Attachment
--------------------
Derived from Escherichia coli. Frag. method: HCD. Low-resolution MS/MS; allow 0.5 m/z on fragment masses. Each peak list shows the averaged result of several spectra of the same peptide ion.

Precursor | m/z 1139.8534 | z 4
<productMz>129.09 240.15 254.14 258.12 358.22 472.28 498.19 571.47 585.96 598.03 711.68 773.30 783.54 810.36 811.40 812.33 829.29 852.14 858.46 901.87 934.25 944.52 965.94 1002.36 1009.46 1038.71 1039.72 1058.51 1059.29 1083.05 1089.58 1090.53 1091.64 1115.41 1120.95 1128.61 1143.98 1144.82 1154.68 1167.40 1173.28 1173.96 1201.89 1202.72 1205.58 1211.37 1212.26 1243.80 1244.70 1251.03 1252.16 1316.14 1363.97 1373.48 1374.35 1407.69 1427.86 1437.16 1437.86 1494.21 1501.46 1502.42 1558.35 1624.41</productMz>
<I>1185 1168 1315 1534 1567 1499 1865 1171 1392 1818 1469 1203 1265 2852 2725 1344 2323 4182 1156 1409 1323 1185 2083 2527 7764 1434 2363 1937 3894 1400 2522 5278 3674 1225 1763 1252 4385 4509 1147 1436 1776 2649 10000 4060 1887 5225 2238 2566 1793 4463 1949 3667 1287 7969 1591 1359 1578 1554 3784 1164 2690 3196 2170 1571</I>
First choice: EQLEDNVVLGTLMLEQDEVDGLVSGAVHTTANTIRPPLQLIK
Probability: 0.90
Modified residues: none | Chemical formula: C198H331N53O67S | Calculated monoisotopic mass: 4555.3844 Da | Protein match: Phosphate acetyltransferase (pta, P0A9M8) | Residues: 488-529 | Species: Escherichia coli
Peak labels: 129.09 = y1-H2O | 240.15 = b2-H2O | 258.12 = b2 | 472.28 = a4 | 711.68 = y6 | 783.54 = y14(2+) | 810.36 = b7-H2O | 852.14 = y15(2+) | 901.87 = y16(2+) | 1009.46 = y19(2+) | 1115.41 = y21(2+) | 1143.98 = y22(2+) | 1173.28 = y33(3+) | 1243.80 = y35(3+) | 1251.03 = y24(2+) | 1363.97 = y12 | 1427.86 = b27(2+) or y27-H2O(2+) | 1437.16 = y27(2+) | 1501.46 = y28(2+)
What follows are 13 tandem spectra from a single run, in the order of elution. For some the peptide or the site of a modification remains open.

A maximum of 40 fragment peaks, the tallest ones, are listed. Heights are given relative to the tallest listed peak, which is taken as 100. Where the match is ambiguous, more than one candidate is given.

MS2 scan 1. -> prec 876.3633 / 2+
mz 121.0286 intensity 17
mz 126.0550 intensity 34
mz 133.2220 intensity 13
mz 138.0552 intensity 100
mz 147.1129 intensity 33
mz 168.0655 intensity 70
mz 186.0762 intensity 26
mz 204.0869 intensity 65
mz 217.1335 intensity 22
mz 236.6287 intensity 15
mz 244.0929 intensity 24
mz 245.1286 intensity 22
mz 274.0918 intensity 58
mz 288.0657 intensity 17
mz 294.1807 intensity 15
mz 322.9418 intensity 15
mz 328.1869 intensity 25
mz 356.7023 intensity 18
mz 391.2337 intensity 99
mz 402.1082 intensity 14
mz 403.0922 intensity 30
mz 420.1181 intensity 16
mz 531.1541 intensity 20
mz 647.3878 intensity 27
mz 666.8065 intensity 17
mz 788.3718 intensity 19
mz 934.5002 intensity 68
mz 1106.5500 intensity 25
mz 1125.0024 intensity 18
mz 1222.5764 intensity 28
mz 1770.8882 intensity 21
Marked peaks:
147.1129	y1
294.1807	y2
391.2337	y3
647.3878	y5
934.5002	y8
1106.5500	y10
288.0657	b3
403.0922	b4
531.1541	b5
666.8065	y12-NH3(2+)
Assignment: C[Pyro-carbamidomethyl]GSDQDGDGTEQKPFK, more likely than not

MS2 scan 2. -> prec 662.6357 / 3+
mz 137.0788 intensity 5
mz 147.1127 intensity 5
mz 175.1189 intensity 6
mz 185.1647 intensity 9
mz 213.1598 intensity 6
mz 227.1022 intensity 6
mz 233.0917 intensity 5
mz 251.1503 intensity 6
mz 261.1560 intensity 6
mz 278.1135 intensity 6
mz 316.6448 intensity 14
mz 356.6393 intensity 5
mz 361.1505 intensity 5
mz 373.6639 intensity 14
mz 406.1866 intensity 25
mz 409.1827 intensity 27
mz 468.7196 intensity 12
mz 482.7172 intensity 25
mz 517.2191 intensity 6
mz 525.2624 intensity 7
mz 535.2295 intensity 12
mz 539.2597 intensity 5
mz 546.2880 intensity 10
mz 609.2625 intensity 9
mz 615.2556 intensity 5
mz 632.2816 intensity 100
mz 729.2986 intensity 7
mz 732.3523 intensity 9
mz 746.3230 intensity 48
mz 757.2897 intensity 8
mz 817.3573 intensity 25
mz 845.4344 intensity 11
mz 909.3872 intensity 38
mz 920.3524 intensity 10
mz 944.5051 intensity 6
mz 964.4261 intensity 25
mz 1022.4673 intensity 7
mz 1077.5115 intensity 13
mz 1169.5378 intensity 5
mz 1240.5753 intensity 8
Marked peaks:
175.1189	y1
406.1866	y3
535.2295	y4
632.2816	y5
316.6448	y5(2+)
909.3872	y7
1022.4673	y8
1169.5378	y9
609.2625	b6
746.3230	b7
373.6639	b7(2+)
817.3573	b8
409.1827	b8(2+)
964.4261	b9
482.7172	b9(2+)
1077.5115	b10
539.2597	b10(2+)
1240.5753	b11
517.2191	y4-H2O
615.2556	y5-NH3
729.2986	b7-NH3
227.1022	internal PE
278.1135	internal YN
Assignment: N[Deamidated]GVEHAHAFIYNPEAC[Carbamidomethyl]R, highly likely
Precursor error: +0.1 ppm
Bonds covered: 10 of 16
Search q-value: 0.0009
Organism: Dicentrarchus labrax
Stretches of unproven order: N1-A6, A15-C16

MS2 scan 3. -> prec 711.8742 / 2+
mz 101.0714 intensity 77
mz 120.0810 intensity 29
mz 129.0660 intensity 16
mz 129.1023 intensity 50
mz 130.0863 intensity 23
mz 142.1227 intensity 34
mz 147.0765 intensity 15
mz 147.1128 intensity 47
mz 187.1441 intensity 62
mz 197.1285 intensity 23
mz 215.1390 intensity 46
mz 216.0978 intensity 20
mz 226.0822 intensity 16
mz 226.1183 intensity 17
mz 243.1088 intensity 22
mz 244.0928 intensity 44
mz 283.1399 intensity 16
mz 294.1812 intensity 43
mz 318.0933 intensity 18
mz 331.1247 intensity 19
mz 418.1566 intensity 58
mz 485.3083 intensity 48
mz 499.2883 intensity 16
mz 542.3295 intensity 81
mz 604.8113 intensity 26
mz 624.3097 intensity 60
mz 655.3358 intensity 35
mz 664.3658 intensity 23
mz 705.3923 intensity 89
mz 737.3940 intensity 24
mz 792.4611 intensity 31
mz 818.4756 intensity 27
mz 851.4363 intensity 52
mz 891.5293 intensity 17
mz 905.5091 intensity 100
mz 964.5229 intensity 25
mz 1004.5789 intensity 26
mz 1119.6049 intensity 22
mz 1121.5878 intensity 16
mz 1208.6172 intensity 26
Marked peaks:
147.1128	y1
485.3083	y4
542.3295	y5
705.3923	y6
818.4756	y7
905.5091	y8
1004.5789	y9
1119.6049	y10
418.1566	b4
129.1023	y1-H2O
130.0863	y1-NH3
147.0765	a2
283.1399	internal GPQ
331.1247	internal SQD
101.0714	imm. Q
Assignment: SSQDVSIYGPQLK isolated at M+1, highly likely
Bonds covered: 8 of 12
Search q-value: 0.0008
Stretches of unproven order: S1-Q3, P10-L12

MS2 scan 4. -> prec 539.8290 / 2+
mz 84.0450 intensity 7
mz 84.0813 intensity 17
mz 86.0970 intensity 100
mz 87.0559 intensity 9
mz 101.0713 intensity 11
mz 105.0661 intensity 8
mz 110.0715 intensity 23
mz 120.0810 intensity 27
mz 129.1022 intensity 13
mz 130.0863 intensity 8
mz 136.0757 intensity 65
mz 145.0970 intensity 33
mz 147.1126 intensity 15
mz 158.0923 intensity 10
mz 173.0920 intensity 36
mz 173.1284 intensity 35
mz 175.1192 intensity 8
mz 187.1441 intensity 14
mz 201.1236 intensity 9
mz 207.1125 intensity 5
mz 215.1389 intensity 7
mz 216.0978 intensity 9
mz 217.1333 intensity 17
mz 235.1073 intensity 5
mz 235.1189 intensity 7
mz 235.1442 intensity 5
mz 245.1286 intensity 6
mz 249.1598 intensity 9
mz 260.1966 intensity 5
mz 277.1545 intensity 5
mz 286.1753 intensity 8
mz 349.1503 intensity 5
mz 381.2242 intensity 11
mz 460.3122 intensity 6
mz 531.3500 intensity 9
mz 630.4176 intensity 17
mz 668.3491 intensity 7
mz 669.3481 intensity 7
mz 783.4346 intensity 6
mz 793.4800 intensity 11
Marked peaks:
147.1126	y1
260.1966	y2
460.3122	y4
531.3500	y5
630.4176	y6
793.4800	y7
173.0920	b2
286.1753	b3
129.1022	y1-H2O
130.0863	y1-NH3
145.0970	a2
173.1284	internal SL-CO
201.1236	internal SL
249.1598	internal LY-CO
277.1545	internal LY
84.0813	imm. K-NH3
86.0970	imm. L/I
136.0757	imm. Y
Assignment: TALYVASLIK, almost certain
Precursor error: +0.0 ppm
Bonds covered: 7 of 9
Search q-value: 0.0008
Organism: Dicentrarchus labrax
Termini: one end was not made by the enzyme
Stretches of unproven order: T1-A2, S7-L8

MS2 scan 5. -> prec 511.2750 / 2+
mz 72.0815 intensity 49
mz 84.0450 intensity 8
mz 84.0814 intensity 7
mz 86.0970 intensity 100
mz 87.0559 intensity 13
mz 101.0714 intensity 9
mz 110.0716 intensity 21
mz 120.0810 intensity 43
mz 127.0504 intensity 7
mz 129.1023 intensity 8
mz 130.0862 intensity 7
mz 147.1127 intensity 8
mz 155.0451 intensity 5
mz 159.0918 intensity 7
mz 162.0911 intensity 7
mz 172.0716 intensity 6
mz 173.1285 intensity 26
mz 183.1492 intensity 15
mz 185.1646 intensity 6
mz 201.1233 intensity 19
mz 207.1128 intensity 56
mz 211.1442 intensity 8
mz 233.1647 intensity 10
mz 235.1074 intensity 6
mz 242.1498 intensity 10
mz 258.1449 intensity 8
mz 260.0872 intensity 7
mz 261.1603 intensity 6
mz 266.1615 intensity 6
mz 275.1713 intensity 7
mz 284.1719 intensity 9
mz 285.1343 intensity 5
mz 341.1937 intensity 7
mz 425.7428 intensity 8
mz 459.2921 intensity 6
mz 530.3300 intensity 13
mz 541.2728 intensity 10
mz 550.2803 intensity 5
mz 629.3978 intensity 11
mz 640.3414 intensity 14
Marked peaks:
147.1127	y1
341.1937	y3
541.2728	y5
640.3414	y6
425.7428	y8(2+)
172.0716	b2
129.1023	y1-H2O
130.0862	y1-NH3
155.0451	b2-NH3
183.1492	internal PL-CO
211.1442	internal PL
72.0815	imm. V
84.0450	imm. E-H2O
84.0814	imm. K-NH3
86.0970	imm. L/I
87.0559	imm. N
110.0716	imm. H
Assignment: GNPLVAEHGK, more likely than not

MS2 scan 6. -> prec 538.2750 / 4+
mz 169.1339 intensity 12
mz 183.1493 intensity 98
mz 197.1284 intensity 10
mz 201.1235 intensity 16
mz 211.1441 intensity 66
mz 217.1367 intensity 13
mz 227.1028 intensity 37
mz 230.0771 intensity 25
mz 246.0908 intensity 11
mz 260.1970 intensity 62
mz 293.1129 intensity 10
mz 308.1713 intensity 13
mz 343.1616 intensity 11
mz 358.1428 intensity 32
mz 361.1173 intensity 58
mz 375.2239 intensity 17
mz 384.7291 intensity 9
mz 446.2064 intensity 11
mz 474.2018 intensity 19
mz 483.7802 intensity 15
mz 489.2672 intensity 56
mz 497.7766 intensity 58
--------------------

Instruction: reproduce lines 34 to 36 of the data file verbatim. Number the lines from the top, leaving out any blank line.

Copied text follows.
mz 531.1541 intensity 20
mz 647.3878 intensity 27
mz 666.8065 intensity 17